Wednesday, February 4, 2009

"Comparisons are odious."

Quixotique is a tad confused. I thought the esteemed academic Tom Flanagan was an adviser to PMSH, not ILMI, silly me. But after having made, broken apart and remade more than a few federal parties, and brilliantly advising his A Student all the way to two minorities, Flanagan thinks he has the right to advise yet another one. And the best he can come up with is advice that has failed the CPC and Canada miserably, to follow Harper's modus of: "It's my way or the highway."

Doesn't he realize that Canadians rejected the harperway in the last election and chose the highway instead? Doesn't he get that his fearful leader, when stared down over this insulting attitude chose to erect "road closed temporarily due to contempt for democracy" signs from one end of the trans Canada to the other? It seems that neither of them have the most basic concept of what minority parliament entails.

It seems to me (I'm hoping, anyway) that ILMI, in acknowledging, making room for and respecting diversity of opinion in the Party's caucus, and frankly in the Canadian population generally is much more respectful and reflective of this most basic democratic principle: majority rule with power vested in the people.

Peter Russell has this to say on that:

"But the stability and coherence of majority governments come at a very high cost for parliamentary government. Prime ministers with majorities in the House of Commons will not allow their programs to be significantly modified by Parliament. ...

Minority governments restore vitality to Parliament, and in particular to the House of Commons, the people's House. When prime ministers do not have a majority in the House, they don't disappear. We certainly see lots of Mr. Harper, as we did of Pierre Trudeau, Lester Pearson, John Diefenbaker, and Mackenzie King when they led minority governments. Under minority governments, policy is still shaped in the PMO, but it is not settled there. A minority government PM has to defend his government's policies in the House and be prepared to modify them in light of parliamentary deliberation. The policies and legislation that result from this process will take longer to emerge and, though they will deviate somewhat from the governing party's electoral mandate, they will be more inclusive of opinion in the country."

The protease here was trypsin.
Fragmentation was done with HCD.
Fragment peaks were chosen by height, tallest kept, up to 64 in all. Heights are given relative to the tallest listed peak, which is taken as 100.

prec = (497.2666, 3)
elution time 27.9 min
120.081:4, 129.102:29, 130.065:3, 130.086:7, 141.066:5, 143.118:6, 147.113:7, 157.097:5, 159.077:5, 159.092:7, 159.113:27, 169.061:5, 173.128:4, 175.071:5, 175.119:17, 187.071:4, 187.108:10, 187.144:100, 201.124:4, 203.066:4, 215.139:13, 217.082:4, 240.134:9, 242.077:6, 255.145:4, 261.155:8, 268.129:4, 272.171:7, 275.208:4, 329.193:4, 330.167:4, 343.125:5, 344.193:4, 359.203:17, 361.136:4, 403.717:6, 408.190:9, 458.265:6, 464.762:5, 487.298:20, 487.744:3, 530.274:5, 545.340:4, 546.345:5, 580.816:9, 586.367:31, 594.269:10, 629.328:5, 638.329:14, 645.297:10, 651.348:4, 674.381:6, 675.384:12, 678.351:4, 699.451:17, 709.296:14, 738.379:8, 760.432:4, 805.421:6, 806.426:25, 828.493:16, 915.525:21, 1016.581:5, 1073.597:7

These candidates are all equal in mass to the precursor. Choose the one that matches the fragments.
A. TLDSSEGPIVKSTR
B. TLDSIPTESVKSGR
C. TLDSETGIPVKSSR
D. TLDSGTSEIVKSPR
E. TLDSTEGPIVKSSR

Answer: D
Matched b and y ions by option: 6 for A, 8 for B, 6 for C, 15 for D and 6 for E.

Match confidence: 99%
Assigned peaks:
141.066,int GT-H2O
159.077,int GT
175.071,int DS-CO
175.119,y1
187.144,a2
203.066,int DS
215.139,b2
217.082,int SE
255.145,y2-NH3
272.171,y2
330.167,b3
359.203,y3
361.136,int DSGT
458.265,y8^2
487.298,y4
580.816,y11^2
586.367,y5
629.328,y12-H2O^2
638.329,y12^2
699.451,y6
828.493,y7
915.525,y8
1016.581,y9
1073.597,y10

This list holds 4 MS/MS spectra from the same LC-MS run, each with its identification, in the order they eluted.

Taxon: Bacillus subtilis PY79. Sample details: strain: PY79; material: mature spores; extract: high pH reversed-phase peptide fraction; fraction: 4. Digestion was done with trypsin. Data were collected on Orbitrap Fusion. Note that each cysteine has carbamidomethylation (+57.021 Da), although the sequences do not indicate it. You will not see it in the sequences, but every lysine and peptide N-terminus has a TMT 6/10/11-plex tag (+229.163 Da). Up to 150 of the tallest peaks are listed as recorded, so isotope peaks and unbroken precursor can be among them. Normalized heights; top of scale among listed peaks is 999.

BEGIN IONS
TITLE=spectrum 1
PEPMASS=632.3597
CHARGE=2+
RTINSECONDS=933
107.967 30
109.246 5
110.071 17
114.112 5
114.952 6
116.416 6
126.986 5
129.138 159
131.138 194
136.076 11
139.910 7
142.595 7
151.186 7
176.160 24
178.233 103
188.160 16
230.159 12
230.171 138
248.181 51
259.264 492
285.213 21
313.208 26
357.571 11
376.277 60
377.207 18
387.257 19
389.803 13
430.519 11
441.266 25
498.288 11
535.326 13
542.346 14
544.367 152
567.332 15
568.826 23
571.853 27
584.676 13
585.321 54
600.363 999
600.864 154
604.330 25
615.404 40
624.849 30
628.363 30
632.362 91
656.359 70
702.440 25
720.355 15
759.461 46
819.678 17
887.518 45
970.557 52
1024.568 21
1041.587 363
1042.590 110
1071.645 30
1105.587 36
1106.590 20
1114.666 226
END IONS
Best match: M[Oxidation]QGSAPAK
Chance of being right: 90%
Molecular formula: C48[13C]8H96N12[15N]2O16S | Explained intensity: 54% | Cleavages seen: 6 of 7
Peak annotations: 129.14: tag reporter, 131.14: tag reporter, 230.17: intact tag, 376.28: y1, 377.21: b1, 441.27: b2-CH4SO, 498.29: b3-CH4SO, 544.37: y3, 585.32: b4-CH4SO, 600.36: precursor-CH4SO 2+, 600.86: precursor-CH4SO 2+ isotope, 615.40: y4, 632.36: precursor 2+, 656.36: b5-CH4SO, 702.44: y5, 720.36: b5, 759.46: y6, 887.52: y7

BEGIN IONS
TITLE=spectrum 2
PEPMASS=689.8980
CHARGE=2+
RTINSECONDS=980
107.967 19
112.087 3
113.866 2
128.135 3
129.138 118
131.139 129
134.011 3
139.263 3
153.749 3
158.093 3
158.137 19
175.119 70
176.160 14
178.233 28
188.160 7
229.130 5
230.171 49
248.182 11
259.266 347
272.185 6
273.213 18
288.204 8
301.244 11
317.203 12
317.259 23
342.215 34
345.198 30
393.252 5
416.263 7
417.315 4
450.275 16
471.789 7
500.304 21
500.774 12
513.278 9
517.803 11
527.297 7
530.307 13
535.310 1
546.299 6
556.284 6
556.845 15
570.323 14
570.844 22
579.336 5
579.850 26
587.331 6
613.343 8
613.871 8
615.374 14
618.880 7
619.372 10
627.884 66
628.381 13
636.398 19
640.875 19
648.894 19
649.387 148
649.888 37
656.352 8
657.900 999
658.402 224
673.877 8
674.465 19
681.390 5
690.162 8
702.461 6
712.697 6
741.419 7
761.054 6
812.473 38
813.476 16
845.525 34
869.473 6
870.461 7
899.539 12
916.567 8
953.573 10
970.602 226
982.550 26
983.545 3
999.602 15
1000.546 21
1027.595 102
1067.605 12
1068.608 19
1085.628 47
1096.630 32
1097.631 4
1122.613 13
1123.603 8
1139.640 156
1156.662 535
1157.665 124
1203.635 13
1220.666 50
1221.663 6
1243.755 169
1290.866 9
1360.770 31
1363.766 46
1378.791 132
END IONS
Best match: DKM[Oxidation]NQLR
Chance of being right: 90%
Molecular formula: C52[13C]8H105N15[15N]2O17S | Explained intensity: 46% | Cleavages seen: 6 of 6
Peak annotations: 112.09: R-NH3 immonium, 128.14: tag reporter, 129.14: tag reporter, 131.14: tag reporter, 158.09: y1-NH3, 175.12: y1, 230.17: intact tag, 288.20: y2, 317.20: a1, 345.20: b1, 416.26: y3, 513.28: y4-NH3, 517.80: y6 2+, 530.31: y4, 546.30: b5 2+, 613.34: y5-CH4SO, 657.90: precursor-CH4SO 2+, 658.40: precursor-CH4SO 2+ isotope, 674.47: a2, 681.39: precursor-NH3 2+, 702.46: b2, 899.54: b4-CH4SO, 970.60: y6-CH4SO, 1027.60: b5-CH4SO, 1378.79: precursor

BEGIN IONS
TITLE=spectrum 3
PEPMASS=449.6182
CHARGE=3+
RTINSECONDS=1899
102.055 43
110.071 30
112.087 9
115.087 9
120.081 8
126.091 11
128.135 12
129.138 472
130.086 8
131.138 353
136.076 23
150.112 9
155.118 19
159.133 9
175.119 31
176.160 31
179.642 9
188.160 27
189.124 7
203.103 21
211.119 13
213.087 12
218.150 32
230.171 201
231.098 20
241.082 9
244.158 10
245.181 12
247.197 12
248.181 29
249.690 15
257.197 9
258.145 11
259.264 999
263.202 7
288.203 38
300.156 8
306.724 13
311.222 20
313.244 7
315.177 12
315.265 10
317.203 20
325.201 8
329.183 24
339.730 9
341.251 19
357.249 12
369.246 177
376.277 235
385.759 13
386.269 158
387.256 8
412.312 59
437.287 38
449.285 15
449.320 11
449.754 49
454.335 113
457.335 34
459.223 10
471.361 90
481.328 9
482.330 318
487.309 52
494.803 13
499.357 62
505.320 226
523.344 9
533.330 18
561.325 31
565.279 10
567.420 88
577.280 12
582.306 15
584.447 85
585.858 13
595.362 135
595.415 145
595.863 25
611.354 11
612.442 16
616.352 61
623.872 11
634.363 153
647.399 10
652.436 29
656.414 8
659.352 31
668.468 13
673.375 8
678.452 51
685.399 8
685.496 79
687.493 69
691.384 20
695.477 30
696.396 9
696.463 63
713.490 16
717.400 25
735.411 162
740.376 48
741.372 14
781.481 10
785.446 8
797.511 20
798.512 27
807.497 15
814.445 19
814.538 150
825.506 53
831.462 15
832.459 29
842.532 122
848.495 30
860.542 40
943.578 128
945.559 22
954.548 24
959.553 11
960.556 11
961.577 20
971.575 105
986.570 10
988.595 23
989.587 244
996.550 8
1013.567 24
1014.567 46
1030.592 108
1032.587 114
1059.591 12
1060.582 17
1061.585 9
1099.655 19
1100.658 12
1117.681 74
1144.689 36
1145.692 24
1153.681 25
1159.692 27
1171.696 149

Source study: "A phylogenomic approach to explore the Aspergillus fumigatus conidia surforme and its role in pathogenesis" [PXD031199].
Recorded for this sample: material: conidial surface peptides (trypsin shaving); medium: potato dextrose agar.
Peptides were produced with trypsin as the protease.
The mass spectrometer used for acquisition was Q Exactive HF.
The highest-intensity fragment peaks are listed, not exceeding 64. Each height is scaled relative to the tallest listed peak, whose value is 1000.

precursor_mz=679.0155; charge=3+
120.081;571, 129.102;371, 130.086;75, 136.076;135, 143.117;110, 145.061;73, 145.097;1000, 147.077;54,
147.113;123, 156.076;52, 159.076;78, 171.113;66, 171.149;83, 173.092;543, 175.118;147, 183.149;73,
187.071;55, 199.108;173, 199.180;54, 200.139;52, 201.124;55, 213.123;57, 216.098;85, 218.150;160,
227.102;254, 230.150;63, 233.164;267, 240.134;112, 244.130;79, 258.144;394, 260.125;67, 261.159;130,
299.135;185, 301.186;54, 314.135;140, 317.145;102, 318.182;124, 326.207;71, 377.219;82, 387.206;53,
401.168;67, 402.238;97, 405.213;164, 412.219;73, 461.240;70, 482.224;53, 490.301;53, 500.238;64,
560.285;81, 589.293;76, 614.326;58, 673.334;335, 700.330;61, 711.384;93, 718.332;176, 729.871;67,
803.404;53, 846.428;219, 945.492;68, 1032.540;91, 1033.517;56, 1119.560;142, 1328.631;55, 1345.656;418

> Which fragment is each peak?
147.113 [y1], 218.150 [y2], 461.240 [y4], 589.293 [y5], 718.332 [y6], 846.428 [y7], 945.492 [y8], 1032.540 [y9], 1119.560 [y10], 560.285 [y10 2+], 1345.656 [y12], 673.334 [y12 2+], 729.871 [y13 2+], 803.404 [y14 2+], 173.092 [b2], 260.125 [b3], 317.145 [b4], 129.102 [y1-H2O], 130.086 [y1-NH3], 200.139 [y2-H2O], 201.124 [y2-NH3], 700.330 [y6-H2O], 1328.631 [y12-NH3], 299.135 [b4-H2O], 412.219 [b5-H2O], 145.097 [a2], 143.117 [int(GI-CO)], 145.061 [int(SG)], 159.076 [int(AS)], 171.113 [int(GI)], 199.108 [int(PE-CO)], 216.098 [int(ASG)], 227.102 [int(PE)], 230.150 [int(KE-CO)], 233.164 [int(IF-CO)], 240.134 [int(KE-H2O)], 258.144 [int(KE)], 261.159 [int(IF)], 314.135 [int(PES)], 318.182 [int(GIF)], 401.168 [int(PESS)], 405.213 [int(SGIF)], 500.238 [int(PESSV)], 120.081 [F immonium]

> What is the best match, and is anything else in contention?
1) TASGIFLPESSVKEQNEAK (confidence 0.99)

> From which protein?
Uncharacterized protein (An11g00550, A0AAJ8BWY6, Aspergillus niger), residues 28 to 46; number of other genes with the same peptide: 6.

From my perspective I see the clear parallels between ILMI's circumstances opposite the Liberal Caucus and PMSH's opposite the country and Parliament. In some measure he is operating a party under a minority leadership. The MPs in the Liberal Caucus (and here I am referring mostly to the NL MP's and even more so to the newly elected) do not owe their recent elections to his leadership (frankly it's the other way around, if one cares to call his selection an "election" but that is for another discussion) nor to his direction on policy or platform. They are more purely independent and representative of the people in their own right than many MPs have perhaps ever been.

Just as minority PMs must be prepared to modify positions in light of deliberation, with an eye to increasing inclusiveness of opinion, so surely must minority leaders be allowed to do so as well.


  1. Perhaps the NL 6 can chip in and make ILMI's 2009 contribution to the LPC in return for his decision to let them vote against the budget!!

  2. You are wise, Red Rose. For as Quixotique knows from constant perusal of Cervantes'"The Ingenious Hidalgo Don Quixote of La Mancha", "every man was not born with a silver spoon in his mouth", and thus requires a little assistance from time-to-time.

    But I fear your suggestion comes a tad late (see next post) as payback has already been extracted!

    Ironic really, as word comes that all in the OILO (Office of the Interim Leader of the Opposition for those without access to Google translate)have been "requested" to become members of the esteemed Club Laurier.